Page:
The plant on the the left, is that a whip and tongue at the bottom of your graft?
no, that's the curvy base of the cherimoya.  the graft starts just above the curvy base and goes to just below the leaves. 

haha words are hard.  i was going to be 100% unlazy and show you from scratch, but then i decided to be 10% unlazy and show you some closer pics.  here are a couple mango seedlings in separate pots...



left is champagne, right is palmer.  both are growing, and i plan to let them continue growing at least until i can try the fruit.

here are a couple myricas in the same pot...



left is myrica californica, right is myrica cerifera.  now i just need to add myrica rubra.  once i add rubra i'm not sure if i'd remove the tops of californica or cerifera, even though neither is edible, given that both might be able to pollinate rubra.

on youtube i've watched a ton of grafting videos involving seedlings, and not once have any of the grafters mentioned the possibility that a seedling being used as a rootstock might have produced better fruit than the scion.  it's a fact though that any given superior variety only exists because it wasn't used as a rootstock.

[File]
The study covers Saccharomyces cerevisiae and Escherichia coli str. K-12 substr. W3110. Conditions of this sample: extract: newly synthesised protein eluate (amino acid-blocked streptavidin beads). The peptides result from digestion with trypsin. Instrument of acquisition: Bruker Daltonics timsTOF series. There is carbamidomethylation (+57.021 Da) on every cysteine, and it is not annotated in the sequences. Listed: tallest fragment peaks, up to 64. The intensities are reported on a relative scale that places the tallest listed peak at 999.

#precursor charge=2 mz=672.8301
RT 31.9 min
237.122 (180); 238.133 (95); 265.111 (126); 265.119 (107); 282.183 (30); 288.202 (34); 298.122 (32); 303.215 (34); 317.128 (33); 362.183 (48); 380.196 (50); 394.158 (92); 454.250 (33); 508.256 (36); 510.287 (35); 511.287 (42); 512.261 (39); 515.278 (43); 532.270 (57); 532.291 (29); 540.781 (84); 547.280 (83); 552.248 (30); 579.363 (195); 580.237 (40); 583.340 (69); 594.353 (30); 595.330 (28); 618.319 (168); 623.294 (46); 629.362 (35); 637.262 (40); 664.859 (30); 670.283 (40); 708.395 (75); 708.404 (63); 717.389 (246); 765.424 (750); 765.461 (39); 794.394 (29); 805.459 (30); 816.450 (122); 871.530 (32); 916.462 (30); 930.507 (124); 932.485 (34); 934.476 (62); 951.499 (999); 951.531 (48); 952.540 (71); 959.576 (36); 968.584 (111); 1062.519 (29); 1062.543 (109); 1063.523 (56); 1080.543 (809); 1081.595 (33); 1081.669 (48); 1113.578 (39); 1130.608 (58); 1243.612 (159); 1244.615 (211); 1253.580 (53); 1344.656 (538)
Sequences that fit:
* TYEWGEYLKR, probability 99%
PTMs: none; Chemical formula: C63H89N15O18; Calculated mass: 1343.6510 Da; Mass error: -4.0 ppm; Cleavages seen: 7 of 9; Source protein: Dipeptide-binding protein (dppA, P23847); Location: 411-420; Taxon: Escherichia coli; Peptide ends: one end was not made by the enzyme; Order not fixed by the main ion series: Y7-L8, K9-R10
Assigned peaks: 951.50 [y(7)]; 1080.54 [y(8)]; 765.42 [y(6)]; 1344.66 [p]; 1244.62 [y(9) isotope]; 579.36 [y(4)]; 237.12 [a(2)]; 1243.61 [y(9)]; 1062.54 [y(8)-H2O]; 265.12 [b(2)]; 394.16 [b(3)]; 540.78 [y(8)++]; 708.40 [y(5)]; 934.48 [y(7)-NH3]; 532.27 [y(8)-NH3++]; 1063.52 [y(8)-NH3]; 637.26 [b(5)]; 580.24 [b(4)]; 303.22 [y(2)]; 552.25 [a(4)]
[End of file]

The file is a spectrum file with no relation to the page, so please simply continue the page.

a seedling is used as a rootstock for a superior variety, which only exists because it wasn't used as a rootstock. 

anyways, i grafted the myricas and mangos while they were potted, which was tricky.  i think it's easier to do the grafting bareroot.

i don't know what the optimal length graft is.  it seems like a longer graft makes it easier for the plants to communicate and exchange resources.

Interesting. Thanks for the tips.

Obg1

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Re: Multiple rootstock grafting
« Reply #8 on: June 07, 2023, 06:06:50 AM »
Here's one I did on my Jackfruit.